Once the dynamics manager 220 detects that a delta is missing, it normally attempts to fetch the missing delta from one or more other endpoints in the shared space. The deltas are stored in a data structure called a delta log in each endpoint so that other endpoints can normally satisfy the request and resend the missing delta. The dynamics manager 220 also exposes an interface to allow others to disseminate information to the endpoints in a shared space.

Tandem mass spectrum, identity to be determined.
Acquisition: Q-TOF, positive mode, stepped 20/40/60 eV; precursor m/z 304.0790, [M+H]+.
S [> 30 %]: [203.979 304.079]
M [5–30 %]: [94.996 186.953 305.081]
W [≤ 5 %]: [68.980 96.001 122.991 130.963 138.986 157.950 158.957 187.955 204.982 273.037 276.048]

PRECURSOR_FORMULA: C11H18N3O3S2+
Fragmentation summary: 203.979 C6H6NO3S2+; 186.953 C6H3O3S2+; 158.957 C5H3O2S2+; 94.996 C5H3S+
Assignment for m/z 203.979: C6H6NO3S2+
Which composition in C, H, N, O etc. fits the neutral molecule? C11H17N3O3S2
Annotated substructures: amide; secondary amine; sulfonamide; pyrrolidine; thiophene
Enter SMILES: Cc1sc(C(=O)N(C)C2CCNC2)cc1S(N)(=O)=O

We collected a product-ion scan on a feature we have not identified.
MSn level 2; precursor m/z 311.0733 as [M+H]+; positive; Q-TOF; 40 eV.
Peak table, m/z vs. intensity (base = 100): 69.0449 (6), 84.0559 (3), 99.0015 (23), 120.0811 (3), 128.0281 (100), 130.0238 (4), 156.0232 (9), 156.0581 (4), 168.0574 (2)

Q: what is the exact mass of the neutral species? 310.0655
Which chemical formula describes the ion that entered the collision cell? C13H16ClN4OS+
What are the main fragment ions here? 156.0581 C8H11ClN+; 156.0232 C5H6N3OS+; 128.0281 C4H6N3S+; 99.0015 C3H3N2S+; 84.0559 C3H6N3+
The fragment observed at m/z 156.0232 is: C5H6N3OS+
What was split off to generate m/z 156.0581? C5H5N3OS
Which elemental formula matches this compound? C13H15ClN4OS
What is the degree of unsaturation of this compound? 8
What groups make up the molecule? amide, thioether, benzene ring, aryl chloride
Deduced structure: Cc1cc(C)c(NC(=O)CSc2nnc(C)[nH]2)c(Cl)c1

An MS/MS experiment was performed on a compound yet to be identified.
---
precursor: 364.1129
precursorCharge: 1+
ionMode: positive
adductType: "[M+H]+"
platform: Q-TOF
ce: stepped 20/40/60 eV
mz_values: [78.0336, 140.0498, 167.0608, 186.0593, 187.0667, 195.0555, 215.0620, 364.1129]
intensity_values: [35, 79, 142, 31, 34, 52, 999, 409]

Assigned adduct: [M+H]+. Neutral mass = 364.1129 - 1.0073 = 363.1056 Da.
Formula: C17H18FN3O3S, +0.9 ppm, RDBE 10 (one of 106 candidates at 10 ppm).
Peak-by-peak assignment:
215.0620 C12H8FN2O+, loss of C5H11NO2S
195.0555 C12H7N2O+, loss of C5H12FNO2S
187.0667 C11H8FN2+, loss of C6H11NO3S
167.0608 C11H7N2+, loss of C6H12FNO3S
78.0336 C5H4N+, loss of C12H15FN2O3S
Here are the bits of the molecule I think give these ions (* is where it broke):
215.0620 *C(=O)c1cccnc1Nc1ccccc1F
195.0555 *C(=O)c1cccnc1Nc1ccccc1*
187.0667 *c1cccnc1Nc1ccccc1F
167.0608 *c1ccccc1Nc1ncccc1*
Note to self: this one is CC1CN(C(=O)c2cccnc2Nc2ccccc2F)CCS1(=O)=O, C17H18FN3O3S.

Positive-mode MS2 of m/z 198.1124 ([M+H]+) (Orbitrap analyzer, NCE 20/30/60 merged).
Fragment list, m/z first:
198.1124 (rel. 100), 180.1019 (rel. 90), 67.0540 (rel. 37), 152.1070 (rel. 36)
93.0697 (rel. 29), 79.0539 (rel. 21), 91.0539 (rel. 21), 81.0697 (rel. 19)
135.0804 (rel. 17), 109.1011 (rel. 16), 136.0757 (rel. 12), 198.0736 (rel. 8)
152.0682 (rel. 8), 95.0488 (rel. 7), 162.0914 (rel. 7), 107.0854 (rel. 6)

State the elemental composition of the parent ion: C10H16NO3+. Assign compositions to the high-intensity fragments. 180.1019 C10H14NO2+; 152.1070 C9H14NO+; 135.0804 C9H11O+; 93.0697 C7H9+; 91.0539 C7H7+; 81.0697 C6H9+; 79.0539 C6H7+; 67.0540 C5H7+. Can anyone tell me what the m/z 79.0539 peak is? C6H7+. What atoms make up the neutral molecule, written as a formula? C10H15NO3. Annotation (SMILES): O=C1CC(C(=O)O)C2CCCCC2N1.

The dynamics manager 220 maintains the aforementioned delta log that contains all of the deltas that have been executed in the space. The log is kept for three reasons: the deltas may need to be rolled back to ensure convergence, the deltas may need to be fetched by another endpoint and the deltas may be undone or redone by the user. The dynamics manager 220 detects when a delta no longer needs to be kept for any of these reasons. At that time, the dynamics manager 220 may remove the delta from the delta log in a process called purging. In order for the dynamics manager 220 to detect that it no longer needs a delta, it must receive pulses from all of the other endpoints. If an endpoint doesn't send a pulse for predetermined time period, the dynamics manager 220 may decide that the endpoint is a “laggard.” A laggard endpoint is defined as an endpoint that appears to have lost connection with the shared space. Generally, it is desirable to temporarily remove such an endpoint from the space so that its deltas can be purged from the delta log in order to reduce the size of the delta log. If other endpoints also decide that an endpoint is a laggard, then the laggard endpoint is disconnected from the shared space. If the laggard endpoint becomes active in the shared space again, it will need to receive a new copy of the space from one of the active endpoints.